Election 2015: Celebrities on the campaign trail
In one of the more unusual meetings ahead of the general election Joey Essex met Liberal Democrat leader Nick Clegg.
The reality television star revealed afterwards that he now knew the party was not called the "Liberal Democats", the leader's surname was Clegg rather than Leg and that he seemed like "an honest guy". Joey Essex is due to meet all the party leaders in the run up to the election.
But it's not just the Lib Dems who are getting ringing celebrity endorsements, actor Martin Freeman has lent his support to the Labour campaign, appearing in an advert promoting the party.
And Sun columnist Katie Hopkins has perhaps accidentally also added momentum to the Labour campaign, announcing on Twitter, that she would leave the UK if Labour leader Ed Miliband is elected Prime Minister. Her comment was widely picked up online by people using #milibandmustwin to suggest this in itself was a reason to vote Labour, with it even being turned into a campaign style poster.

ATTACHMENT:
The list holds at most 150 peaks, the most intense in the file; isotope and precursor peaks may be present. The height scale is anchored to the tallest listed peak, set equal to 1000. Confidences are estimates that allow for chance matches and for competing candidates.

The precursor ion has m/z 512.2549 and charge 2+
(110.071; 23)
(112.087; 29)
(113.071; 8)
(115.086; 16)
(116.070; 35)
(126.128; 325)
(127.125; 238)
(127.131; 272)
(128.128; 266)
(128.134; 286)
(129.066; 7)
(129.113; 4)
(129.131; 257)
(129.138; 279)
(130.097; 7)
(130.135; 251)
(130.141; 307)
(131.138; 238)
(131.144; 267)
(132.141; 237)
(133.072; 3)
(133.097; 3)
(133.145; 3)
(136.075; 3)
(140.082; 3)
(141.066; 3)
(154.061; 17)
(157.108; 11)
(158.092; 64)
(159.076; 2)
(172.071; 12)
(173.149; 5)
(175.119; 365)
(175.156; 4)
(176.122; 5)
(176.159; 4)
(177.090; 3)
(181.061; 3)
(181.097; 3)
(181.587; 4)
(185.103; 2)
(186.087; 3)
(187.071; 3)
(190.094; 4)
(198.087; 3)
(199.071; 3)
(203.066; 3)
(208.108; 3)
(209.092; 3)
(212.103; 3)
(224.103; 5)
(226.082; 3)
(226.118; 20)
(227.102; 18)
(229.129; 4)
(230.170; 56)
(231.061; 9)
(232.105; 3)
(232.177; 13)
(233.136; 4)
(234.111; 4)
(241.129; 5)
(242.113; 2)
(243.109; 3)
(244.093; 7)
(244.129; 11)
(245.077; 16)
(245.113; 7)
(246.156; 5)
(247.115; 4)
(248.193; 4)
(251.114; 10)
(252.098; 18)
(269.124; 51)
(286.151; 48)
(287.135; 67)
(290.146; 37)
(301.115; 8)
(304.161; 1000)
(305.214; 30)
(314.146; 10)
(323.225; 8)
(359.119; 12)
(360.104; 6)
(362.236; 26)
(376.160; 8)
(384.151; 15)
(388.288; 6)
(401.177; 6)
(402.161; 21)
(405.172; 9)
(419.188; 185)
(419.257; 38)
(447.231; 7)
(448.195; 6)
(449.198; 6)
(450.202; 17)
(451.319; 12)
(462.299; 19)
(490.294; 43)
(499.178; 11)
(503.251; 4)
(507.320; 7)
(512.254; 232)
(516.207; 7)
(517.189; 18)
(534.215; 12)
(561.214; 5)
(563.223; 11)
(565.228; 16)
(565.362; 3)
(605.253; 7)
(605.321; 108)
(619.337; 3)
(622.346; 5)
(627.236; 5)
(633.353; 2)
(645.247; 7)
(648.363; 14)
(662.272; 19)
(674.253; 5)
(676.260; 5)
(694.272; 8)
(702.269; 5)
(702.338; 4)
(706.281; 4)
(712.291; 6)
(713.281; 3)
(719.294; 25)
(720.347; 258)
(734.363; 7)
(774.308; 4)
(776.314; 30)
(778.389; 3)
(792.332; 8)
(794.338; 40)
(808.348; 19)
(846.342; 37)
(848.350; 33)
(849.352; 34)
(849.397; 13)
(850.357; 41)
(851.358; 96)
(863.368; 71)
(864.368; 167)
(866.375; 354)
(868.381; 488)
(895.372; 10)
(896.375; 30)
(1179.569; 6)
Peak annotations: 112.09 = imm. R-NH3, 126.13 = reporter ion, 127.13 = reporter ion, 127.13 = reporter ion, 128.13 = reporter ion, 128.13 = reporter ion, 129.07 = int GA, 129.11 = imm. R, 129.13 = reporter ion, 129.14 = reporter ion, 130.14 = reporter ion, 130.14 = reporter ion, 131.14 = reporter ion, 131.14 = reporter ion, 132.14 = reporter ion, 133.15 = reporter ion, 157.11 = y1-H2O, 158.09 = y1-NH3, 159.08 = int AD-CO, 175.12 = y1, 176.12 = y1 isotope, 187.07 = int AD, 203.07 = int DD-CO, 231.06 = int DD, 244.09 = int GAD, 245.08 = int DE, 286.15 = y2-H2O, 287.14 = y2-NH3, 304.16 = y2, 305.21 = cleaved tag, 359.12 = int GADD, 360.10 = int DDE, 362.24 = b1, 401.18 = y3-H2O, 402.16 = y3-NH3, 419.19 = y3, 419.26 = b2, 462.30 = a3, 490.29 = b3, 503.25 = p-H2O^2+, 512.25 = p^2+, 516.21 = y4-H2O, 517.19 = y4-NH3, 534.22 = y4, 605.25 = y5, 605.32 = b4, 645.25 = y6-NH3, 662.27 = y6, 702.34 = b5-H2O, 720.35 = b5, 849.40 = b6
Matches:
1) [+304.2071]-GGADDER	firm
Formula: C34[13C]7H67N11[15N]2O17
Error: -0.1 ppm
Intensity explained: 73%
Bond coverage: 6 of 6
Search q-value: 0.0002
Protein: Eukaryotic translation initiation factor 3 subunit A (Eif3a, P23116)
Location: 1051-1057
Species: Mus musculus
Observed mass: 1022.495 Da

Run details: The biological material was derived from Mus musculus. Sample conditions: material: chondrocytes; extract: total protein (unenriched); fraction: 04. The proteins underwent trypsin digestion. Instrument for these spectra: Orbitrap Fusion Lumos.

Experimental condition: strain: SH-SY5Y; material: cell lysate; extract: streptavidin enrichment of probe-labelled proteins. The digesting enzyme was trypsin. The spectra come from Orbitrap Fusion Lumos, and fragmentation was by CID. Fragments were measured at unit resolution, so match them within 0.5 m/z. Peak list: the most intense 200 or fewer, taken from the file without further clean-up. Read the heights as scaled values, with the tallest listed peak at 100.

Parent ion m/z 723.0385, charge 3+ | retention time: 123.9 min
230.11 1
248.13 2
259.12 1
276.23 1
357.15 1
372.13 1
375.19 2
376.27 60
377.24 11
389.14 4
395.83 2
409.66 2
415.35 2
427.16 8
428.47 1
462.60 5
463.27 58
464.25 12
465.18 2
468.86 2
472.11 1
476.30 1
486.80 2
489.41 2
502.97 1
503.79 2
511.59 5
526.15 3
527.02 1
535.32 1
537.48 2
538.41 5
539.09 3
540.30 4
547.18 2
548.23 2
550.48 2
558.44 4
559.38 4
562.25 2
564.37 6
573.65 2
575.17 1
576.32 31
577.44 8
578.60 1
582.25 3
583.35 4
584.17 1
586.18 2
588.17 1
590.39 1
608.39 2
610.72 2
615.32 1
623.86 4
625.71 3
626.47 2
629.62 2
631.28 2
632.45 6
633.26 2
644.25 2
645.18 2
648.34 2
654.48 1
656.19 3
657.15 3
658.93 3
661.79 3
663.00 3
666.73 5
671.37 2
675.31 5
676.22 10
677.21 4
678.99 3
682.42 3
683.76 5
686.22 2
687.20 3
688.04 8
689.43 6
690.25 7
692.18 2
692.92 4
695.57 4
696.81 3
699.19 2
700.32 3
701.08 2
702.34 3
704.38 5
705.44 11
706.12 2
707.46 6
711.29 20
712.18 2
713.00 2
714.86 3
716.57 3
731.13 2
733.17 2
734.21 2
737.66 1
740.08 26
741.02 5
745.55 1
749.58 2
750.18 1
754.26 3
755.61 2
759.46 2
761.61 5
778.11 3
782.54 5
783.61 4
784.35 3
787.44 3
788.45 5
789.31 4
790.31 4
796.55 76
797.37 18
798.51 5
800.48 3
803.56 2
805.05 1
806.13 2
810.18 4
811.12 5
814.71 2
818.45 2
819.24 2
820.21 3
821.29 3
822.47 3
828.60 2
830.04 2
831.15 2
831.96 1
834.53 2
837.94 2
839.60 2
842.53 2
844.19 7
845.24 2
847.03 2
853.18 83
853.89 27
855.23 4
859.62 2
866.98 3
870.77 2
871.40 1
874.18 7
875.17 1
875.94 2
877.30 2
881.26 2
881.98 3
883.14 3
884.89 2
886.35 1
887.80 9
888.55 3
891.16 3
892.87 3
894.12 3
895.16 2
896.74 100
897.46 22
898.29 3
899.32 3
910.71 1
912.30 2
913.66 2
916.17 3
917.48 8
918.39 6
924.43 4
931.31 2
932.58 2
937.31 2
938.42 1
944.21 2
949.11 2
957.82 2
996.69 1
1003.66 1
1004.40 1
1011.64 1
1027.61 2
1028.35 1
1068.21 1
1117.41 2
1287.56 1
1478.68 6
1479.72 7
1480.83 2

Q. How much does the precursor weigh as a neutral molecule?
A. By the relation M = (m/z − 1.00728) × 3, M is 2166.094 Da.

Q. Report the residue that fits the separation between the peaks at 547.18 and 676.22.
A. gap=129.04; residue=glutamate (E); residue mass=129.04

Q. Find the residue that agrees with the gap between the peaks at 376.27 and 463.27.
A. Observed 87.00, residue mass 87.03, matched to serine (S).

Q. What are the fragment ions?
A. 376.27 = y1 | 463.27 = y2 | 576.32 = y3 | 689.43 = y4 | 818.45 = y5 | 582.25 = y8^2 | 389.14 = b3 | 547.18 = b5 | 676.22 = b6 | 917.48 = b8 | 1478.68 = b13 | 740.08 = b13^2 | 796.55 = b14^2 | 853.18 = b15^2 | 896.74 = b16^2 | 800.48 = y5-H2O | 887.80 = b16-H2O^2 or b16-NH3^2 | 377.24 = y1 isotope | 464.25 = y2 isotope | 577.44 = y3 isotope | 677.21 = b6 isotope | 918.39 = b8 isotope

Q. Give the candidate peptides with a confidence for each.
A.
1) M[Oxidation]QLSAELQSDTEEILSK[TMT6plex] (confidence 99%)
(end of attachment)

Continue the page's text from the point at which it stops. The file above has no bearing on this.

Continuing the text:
Celebrity political endorsements however are far from a new phenomenon, with Monty Python star John Cleese filming a three-minute monologue for the Liberal Democrats in 1992. And David Tennant backing Labour in 2005 saying the alternative was "a disaster area".
Sir Michael Caine, who says he voted Labour in 1997, later switched his allegiances to the Tories, appearing alongside Conservative leader David Cameron to back plans for voluntary national service for all 16-year-olds in 2009.
But not everybody has been so keen to lend their name to politics, in 2010 Keane drummer Richard Hughes said he was "horrified" after his band's song Everybody's Changing was used by the Conservatives as part of their campaign.
Written by Kerry Alexandra